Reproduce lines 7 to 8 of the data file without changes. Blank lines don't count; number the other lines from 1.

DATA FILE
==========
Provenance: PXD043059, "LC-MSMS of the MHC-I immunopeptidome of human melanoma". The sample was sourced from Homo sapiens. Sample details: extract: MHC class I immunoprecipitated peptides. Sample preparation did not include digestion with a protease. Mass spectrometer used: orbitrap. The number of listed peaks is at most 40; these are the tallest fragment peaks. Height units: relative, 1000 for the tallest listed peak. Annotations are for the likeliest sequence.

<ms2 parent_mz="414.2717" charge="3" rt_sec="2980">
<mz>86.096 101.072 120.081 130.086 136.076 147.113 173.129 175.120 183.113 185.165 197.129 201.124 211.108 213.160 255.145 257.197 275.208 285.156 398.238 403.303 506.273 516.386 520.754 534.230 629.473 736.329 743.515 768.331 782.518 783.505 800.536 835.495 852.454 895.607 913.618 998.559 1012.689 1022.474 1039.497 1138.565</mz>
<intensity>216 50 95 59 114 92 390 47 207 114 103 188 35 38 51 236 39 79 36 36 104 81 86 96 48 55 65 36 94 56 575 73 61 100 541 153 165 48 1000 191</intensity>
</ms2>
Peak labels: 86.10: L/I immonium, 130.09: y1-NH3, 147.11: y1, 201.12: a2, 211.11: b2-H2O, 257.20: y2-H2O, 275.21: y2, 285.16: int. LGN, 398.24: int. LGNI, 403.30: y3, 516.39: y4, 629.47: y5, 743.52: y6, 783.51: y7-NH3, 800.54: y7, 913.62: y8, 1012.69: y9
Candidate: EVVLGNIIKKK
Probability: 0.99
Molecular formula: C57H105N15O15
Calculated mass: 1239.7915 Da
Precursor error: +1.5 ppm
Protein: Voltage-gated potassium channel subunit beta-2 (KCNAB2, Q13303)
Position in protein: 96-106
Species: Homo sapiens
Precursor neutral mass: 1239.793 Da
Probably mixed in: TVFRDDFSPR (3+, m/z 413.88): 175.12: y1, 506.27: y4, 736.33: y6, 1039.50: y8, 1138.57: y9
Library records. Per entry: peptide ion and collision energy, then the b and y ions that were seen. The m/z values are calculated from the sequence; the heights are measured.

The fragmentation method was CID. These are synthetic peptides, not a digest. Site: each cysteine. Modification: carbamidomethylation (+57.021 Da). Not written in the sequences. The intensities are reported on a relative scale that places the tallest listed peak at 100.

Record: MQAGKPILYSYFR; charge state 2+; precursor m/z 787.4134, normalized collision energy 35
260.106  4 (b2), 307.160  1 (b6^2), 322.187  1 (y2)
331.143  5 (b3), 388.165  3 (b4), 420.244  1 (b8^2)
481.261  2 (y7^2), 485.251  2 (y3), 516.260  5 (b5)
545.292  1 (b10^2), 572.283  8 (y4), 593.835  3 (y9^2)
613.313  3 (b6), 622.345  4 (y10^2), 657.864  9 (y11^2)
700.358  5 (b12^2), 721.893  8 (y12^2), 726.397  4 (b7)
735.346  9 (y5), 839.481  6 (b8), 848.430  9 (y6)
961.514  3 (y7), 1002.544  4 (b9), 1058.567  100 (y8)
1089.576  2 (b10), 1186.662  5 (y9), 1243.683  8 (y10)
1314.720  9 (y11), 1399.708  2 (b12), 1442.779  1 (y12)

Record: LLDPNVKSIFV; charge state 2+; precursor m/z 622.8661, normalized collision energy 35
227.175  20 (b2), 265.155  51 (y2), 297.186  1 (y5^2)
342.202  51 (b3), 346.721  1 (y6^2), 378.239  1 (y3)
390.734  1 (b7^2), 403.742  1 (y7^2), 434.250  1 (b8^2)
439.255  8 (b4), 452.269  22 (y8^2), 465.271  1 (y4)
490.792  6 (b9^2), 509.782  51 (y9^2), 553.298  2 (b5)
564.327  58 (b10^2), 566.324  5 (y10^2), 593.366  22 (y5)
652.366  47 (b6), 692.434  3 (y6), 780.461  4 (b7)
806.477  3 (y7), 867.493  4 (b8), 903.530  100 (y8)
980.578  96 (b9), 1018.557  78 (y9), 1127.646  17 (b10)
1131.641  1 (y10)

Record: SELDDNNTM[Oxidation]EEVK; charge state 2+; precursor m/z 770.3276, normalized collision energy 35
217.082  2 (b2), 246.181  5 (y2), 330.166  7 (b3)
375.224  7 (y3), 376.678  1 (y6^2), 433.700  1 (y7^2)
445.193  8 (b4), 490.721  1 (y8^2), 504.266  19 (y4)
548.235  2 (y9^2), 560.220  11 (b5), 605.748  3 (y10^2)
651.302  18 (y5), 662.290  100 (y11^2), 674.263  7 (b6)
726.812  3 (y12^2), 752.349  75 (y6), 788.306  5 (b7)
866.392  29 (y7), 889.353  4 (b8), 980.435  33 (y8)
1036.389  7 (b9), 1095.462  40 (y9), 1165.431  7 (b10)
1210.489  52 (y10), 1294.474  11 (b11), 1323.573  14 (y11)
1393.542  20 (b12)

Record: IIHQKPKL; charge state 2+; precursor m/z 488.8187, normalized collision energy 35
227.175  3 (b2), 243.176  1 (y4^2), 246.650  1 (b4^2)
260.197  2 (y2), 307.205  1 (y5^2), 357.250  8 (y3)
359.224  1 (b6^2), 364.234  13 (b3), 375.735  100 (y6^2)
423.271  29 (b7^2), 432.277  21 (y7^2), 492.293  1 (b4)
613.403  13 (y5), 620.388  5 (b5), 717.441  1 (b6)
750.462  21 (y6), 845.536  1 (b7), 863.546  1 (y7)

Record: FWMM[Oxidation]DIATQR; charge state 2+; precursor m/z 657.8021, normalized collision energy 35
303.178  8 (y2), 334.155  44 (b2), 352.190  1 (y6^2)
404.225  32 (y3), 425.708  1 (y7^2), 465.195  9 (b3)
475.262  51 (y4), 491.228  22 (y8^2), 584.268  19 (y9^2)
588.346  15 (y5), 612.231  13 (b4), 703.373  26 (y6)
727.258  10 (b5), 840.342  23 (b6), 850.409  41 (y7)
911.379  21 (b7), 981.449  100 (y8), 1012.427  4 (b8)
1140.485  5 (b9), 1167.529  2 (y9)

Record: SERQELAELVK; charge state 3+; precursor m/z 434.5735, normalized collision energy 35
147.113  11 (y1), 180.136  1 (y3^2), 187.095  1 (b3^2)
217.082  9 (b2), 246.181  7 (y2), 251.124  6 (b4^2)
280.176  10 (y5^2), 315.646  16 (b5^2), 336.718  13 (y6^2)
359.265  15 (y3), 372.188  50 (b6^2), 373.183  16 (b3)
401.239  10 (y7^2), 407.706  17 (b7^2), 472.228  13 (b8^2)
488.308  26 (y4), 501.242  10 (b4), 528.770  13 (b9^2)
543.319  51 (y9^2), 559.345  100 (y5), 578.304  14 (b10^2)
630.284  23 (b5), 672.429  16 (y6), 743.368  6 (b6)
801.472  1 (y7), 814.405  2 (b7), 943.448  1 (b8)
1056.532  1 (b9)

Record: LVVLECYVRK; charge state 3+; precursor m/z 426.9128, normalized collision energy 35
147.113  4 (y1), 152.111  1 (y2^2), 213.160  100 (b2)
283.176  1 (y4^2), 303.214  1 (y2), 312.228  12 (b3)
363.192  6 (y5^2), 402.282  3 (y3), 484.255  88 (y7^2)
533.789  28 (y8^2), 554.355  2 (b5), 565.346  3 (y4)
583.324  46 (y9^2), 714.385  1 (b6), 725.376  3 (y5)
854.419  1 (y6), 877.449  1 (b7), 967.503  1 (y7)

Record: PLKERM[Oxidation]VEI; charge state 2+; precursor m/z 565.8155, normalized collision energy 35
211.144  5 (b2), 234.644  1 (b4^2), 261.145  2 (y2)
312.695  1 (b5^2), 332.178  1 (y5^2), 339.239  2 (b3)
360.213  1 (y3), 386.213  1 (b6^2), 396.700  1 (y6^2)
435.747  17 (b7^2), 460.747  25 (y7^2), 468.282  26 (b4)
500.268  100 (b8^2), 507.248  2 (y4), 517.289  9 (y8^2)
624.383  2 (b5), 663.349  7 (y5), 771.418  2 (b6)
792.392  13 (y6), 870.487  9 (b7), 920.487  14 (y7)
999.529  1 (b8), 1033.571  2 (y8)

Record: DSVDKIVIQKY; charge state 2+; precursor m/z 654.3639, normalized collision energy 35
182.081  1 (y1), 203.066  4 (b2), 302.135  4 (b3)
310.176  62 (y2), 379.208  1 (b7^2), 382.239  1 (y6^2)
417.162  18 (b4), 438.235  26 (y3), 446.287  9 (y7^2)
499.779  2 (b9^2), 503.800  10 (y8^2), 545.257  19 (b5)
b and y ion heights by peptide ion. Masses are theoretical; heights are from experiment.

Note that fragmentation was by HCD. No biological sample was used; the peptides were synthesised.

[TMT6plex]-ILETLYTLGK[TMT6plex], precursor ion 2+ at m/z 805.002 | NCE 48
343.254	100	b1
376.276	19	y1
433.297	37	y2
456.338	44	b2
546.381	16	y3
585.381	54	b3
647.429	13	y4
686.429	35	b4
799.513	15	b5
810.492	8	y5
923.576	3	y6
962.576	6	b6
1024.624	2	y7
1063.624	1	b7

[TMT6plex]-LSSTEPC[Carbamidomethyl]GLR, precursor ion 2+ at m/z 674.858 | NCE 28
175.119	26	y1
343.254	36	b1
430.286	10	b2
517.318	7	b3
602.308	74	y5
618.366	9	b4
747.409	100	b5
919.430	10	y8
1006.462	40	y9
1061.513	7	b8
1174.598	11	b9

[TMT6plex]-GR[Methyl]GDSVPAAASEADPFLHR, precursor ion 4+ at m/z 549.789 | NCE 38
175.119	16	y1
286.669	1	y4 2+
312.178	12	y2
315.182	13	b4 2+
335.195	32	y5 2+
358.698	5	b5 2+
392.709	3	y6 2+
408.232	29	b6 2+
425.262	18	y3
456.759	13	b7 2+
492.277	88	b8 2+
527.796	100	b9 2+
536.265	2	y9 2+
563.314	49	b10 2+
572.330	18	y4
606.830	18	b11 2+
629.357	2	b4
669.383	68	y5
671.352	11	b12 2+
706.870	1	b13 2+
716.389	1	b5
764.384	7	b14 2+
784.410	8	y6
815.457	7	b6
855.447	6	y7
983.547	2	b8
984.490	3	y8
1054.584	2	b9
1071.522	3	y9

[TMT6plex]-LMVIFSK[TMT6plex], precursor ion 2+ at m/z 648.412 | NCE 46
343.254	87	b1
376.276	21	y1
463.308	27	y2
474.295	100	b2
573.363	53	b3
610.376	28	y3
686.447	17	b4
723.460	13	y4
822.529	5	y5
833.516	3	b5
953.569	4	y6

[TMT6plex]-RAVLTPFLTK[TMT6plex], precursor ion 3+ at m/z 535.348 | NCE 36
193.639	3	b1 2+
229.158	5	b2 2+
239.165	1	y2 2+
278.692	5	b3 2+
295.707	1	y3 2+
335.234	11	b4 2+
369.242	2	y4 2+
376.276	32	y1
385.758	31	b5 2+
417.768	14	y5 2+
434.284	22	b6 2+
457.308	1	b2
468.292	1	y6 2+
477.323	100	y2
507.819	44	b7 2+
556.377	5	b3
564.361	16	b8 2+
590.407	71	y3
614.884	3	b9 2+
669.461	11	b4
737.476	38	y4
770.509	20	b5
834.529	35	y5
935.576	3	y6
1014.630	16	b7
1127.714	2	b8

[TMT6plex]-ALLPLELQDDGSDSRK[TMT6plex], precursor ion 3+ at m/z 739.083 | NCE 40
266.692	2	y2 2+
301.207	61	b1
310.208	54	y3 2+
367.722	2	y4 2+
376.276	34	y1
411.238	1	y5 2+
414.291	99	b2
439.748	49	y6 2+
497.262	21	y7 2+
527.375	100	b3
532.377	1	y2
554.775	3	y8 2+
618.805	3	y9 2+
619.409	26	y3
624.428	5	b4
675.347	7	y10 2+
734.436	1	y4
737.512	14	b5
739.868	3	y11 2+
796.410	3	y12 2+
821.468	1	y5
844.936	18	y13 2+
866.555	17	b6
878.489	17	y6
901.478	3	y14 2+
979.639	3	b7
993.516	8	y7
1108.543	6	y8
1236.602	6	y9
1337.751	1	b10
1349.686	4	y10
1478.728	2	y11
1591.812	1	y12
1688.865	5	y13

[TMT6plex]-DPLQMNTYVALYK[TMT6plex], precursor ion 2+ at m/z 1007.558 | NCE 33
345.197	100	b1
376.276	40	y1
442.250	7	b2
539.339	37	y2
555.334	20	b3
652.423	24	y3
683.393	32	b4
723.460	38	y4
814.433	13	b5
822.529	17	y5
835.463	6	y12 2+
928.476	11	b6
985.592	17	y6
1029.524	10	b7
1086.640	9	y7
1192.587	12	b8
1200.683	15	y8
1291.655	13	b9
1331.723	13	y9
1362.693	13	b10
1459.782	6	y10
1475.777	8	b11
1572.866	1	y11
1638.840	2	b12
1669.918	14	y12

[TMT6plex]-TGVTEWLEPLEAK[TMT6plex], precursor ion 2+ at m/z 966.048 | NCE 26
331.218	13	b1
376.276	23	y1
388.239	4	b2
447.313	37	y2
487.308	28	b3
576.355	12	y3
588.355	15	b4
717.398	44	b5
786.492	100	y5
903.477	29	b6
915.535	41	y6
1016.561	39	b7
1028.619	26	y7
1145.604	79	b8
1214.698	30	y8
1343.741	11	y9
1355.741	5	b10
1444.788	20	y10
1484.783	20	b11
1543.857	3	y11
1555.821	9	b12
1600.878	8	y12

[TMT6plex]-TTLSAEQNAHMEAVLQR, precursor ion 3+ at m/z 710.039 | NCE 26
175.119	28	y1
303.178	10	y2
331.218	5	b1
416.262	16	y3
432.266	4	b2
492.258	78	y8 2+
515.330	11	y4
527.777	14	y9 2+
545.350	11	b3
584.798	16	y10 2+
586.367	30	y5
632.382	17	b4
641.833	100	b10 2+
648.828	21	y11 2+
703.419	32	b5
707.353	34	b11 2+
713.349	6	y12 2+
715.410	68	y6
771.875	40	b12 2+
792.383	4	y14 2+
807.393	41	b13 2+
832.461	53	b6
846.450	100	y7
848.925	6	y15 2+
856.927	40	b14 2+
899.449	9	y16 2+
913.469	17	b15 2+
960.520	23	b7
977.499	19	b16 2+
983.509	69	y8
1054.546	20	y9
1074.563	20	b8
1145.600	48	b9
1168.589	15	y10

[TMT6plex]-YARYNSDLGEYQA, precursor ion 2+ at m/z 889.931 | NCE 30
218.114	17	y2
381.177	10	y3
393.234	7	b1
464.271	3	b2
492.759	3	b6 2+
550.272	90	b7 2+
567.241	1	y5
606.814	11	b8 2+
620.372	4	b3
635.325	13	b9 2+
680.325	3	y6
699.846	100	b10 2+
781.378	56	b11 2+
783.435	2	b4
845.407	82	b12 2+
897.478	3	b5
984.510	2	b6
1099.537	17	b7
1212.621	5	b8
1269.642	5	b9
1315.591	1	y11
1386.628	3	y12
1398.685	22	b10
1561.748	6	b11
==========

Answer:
Candidate: EVVLGNIIKKK
Probability: 0.99